While he understands the arguments against it, Elliott says he does feel like landscape services are essential. For those multifamily homes that have children around more than usual right now, lawn maintenance also means wildlife maintenance, such as ticks or fleas. And for other services that are still open, pathways need to be clear of trip hazards and other dangers. U.S. Lawns has stopped some of its other services, such as construction.
JC Landscaping works with coastal communities on the south coast of Massachusetts, where the population is on the older side and paying attention to safety during the pandemic. Most of his clients were very supportive of his decision to close, Burdick says.
Wintergreen’s clients are eager to see the company get back to work, says Laura Pavlik.
“My clients are saying, ‘Get out here and get working. We see other people out working,’” she says.
It’s a tougher situation for Wintergreen, as its clients are all commercial, says Laura Pavlik.
“We’re going to have commercial clients that are going to run into a public health hazard with customers, just because we maintain a lot of city sidewalks and easements,” she says.
Elliott’s team was proactive about reaching out to clients as the pandemic began to ramp up, discussing ways to reduce the scope of services without canceling altogether, he says.
“Rather than doing weekly services, let’s look at spreading maintenance out to a biweekly service,” he says. “So when things do go back to normal, we’re not as far behind. A lot of our clients have been very, very appreciative of that.”
For On Time, the changes started before its actual shutdown. The sales team was required to do conversations with customers with videoconferencing. The crews had staggered starting times in the mornings, so only a few crew members were in the garage at any one time, says Gerten. The team also received “cheat sheets” translated into multiple languages for cleanliness procedures that could be printed or pulled up on a cell phone.
Gerten has tried to find a safe plan for reducing the number of crew members per truck without adding an impractical number of trucks to the plan. Even the best plan to lower the amount of crew interaction could be thwarted by the crew members being pragmatic. “We realized that probably half our workers would end up carpooling to the site in their own cars,” he says.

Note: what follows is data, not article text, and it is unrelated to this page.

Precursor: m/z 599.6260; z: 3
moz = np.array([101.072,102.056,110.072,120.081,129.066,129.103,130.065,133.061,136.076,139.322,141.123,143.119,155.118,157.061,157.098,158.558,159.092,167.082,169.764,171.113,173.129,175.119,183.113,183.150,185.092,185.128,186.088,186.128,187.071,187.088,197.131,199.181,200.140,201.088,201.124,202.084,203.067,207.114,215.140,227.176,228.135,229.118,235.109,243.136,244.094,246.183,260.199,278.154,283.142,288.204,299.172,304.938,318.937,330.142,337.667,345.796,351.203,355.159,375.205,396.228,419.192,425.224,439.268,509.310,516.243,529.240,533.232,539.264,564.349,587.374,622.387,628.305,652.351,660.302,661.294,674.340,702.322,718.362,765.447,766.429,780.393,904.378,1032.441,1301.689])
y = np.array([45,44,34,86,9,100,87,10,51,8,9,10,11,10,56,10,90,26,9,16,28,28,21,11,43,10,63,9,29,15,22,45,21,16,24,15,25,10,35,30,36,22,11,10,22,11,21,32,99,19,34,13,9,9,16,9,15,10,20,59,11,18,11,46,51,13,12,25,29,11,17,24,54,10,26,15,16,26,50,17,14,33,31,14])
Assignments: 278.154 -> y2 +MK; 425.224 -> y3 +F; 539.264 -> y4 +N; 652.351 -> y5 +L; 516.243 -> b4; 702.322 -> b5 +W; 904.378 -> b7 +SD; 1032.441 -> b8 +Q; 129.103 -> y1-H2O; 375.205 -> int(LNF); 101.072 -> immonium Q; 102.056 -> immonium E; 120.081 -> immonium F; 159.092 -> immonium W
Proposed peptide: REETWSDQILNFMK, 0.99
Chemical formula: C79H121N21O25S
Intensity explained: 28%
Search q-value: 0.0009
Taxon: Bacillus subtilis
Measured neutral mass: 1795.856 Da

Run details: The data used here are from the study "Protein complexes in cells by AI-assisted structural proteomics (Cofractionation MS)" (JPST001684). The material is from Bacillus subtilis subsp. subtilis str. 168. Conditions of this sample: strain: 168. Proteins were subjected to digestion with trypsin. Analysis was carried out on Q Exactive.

Elliott staggers his crews in the mornings and provides cleaning solutions to decontaminate the trucks, which also have handwashing stations now, he says.
If Wintergreen had a stock of masks, “I’d be dropping them off at the hospitals, because those people are on the front lines,” says Laura Pavlik. “We’re an industry that can stay away from each other as we work.”
Most of Wintergreen’s crew leaders are on salary, so they’re remaining at home with full pay for the full term of the stay-at-home order, says Laura Pavlik. Many of the crew members have still been on unemployment from the snow season. During the peak lawn season, the company keeps 50-60 on staff.
“We just keep telling them to be ready to come back,” she says. “We could probably go another three weeks if we needed to. We’re just going to keep adjusting.”
While Lawrence has payroll covered for his crew for several weeks, going beyond that could be more difficult, he says. Some choices about staffing might need to happen, but he’s trying to be proactive about that as well.
“I’ve already made those hard decisions,” Lawrence says.
Shutting down removes a lot of expenses, since Lawrence doesn’t have crews going out and running trucks to job sites, he says. Simply Yards owns its building and maintains enough cash flow, so he’s hoping to weather the storm with his team.
“I told them, ‘You’re my family, and I’m going to do everything I possibly can to help my family,’” Lawrence says. “On a personal note, it just breaks my heart, and I’ve never been so sad ever in my life.”
Some parts of Wintergreen are still able to be run by remote office staff, and George Pavlik goes to the office regularly to pick up mail. While the company isn’t running any landscaping work, the Pavliks are preparing equipment for when crews are able to start again, including securing thermometers and hand-washing stations.
Many properties will have a significant amount of organic material to work through, so starting up again won’t be immediate, Laura Pavlik says. Wintergreen is staying in contact with customers to keep them updated on any company news.
As the U.S. Lawns crews continue to work, the teams have several policies in place to keep them as safe as possible, Elliott says.
“The guys are happy to be working,” he says. “We put together a game plan to make sure our employees know that we care about them. We care about their families. We want them to keep working as long as they can.”
Elliott has made it clear that crew members who are feeling any symptoms need to let someone know, then go home. He’s paid a few reporting crew members for the rest of their day to let them know that they won’t be punished for talking to a supervisor about it.
Working with his team, Burdick has been clear about staying vigilant for symptoms. Any crew member who feels the slightest bit sick should speak up and let the manager know.
“If someone starts to show symptoms, we’re going to shut down immediately,” Burdick says. “The real key is keeping everyone healthy, keeping everyone moving.”
The author is editor-in-chief of Irrigation & Green Industry and can be reached at firstname.lastname@example.org.